Your Questions, Answered: Is The Renault Fluence a Good Used Car Buy?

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The Renault Fluence Z.E: A Good Used Car Buy?

The Renault Fluence Z.E: A Good Used Car Buy?

So when Transport Evolved reader Kieron contacted us asking for our help with a used car purchase decision, we knew we had to help.  He writes.

“Going back a couple of years, I was interested in the Renault Fluence until better options came along and I ended up with a Mitsubishi i-Miev. I’ve driven it for nine months or so now and rapid charged once. For that reason, I’m looking at the prices of used Renault Fluences and thinking ‘hang on a minute, it’s getting so cheap that we could get another electric car in the family.’ But is it worth it?”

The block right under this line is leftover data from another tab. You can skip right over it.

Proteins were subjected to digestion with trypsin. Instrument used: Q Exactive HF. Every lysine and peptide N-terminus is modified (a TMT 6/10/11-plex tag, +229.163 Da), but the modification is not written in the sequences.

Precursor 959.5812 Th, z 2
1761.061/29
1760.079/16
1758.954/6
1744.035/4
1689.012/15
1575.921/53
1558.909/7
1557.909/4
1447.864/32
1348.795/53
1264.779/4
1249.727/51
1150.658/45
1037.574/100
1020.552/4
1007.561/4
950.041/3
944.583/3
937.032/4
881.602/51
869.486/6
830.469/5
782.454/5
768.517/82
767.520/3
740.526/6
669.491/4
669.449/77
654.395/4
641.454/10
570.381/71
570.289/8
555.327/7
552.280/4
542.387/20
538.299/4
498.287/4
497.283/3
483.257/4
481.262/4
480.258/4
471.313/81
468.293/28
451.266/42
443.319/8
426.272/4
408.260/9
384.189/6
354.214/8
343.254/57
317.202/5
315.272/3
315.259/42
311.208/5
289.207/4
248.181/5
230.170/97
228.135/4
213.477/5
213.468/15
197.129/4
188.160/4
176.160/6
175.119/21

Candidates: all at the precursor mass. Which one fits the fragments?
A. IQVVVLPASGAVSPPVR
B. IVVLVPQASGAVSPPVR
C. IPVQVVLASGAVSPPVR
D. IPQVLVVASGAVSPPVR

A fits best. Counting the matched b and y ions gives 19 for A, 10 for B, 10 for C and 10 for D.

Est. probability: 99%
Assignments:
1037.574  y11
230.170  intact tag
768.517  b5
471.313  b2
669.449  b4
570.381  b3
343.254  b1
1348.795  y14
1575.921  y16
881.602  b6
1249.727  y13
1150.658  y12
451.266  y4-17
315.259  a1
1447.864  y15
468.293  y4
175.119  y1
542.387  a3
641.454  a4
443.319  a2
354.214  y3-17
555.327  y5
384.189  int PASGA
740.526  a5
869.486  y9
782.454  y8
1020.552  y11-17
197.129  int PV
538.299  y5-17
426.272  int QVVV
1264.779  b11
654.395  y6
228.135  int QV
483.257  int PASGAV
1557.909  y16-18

Keiron very thoughtfully included a link to a specific classified advertisement for a 2012 Renault Fluence with just over 2,000 miles on the clock being sold for a just £7,599. That’s nearly £17,500 off the price of the car when new just one year ago. And while this is one of the cheaper Fluence ZE cars we’ve seen for sale, it’s certainly not unusual: we’ve seen many Renault Fluence Z.E. cars for sale in recent months for similar prices.

So, is it worth buying one? Here’s what we think.

What’s a Fluence Z.E?

The Fluence Z.E. doesn't have a massive boot.

The Fluence Z.E. doesn’t have a massive boot.

The Renault Fluence Z.E. sedan is a five-seat family sedan designed by Renault to work alongside the battery swap system devised by Israeli firm Better Place. With a large 24 kilowatt-hour lithium-ion battery pack located behind the rear wheels and up into the trunk, it’s technically possible to swap the Fluence Z.E’s battery pack in around five minutes at an appropriate battery swap station.